[vc_row][vc_column][vc_column_text]We could have filled volumes with stories about Maine women who inspire, but we are limited to choosing just a handful for this issue. We received dozens of suggestions—you can see many of them listed on page 27—and we set about the task of narrowing down that extraordinary list of women to a handful we found to be incredibly inspirational and dedicate their life’s work to doing great things for the benefit of women, children and the world we all share. As you read their stories, please know that there are dozens more who have equally compelling stories to tell.
We couldn’t have timed the theme of this issue better in that, just a few weeks ago, millions of women from Maine, the U.S. and from around the world joined together in raising their voices because they felt the common thread of inspiration to do so. It is, to be sure, a very interesting time for women. You can learn more about the Women’s March of Jan 21, at www.womensmarch.com. We were lucky to have some of our own Maine Women Magazine team present in Washington, D.C., Boston, Portland and Augusta. We have included photos in this issue and online at www.mainewomenmagazine.com.
The timing may have been coincidental, but the messages about protecting women’s rights, safety, health, family and equality are the same that you will find being written about in this issue of Maine Women Magazine. For example, you will meet Judy Kahrl, an 82-year-old Maine woman who is the founder of Grandmothers for Reproductive Rights. Like many of the women who marched in January, Kahrl’s inspiration was born in anger and fueled by the passion to fight to keep the rights that women have earned and to continue to facilitate change for the better for women’s reproductive rights. Read more on page 18.
In reading the piece on Karen Heck, co-founder of Hardy Girls Healthy Women, I was struck by the sentiment that suddenly women’s rights have drifted from the fringe back into the mainstream and are on everyone’s minds, most every day. Women are feeling threatened and afraid and nervous, yes—but from that, I see women stepping up and gaining power. Heck believes that our “culture doesn’t want to support women’s power because it wants women to be helpmates, rather than equals.” I’ve been thinking about this recently as the news broke about the death of Mary Tyler Moore. Thirty years ago, Moore was a pioneer in bringing the issue of women’s equality to the small screen. Thirty years later we are still talking about the same things.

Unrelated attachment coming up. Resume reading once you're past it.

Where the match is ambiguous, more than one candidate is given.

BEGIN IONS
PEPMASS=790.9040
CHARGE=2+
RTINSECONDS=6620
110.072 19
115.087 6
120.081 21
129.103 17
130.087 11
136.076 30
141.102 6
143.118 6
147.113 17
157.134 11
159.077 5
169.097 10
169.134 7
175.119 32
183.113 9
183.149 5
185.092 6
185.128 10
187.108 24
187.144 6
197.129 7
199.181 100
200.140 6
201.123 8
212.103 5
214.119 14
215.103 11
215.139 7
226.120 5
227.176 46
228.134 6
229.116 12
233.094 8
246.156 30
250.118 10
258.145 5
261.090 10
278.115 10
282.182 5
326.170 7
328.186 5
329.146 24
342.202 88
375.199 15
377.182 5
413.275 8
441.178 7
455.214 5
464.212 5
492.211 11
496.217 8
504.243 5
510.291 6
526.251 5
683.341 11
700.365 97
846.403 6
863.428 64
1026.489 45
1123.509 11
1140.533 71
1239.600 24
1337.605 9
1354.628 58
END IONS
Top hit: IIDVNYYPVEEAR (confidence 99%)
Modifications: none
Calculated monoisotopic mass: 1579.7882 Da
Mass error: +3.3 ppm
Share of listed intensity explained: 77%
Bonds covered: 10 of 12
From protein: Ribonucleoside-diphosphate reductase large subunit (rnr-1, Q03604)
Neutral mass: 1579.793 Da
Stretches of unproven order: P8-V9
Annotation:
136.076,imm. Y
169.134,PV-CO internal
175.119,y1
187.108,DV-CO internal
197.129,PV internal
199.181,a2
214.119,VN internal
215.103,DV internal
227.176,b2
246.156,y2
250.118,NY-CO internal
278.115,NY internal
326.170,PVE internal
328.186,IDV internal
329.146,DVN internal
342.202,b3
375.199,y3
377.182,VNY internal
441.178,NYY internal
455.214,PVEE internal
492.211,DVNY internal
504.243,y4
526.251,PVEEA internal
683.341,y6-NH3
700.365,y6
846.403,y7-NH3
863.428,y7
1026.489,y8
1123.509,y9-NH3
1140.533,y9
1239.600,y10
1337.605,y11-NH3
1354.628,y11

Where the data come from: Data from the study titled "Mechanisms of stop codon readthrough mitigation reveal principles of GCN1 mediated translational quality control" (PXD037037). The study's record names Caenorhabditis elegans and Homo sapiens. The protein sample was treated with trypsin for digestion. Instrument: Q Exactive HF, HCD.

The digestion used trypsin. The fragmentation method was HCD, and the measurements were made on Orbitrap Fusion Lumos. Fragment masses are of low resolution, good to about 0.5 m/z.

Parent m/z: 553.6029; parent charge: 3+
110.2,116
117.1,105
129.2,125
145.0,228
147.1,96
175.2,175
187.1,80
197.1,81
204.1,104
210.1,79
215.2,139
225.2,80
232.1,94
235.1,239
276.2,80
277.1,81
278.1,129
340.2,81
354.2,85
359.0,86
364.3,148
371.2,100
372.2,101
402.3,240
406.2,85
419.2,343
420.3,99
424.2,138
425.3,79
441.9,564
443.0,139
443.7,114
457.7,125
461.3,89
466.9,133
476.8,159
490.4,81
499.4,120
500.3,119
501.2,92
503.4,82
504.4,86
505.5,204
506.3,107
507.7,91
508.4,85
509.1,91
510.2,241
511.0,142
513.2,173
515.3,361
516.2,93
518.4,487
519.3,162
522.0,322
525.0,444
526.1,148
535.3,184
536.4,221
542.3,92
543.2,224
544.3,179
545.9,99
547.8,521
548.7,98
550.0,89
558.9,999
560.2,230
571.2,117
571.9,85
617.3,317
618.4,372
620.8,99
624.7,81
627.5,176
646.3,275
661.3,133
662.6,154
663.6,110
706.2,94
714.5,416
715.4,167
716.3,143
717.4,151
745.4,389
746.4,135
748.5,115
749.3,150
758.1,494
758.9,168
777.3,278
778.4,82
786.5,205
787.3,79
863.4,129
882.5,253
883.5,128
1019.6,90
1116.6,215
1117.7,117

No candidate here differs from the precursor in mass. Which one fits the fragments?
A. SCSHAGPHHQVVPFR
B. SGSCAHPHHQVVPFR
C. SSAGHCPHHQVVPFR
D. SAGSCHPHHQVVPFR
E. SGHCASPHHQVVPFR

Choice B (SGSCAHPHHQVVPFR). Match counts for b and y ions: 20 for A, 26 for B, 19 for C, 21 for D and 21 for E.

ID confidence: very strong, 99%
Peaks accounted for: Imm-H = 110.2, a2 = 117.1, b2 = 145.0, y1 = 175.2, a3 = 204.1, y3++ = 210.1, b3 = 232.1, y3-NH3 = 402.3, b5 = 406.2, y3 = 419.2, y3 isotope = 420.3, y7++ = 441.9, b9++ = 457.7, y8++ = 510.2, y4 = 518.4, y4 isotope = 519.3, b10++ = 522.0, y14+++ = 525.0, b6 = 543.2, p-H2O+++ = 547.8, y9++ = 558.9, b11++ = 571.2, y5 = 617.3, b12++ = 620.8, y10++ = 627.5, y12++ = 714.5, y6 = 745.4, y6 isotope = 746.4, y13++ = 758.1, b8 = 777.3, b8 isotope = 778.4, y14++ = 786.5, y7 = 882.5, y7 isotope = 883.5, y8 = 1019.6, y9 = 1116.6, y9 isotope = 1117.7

A woman needs to be empowered to take leadership, says Claudette Ndayininahaze, who is leading change by teaching English to immigrant women who are new to Portland, to help those women become part of the community, grow and be leaders in it. Read her story on page 24.
I have found much inspiration reading this issue of Maine Women Magazine, and I hope you will too. I also draw inspiration every day from the many women I work with or have relationships with. I am inspired by a woman I know who recently donated a kidney to her cousin while at the same time supporting her daughter’s journey to become a cancer survivor. I am inspired by the discipline of a friend who is working to change bad habits. I am inspired by smaller and more random acts of kindness and thoughtfulness that mostly go unnoticed in our day-to-day lives—a thank you or a quick text to let someone know they are thought of. I am inspired in ways that make me want to be better and make me hope that I can, in those same small ways, be an inspiration to someone else. Take some time to notice and think about what inspires you!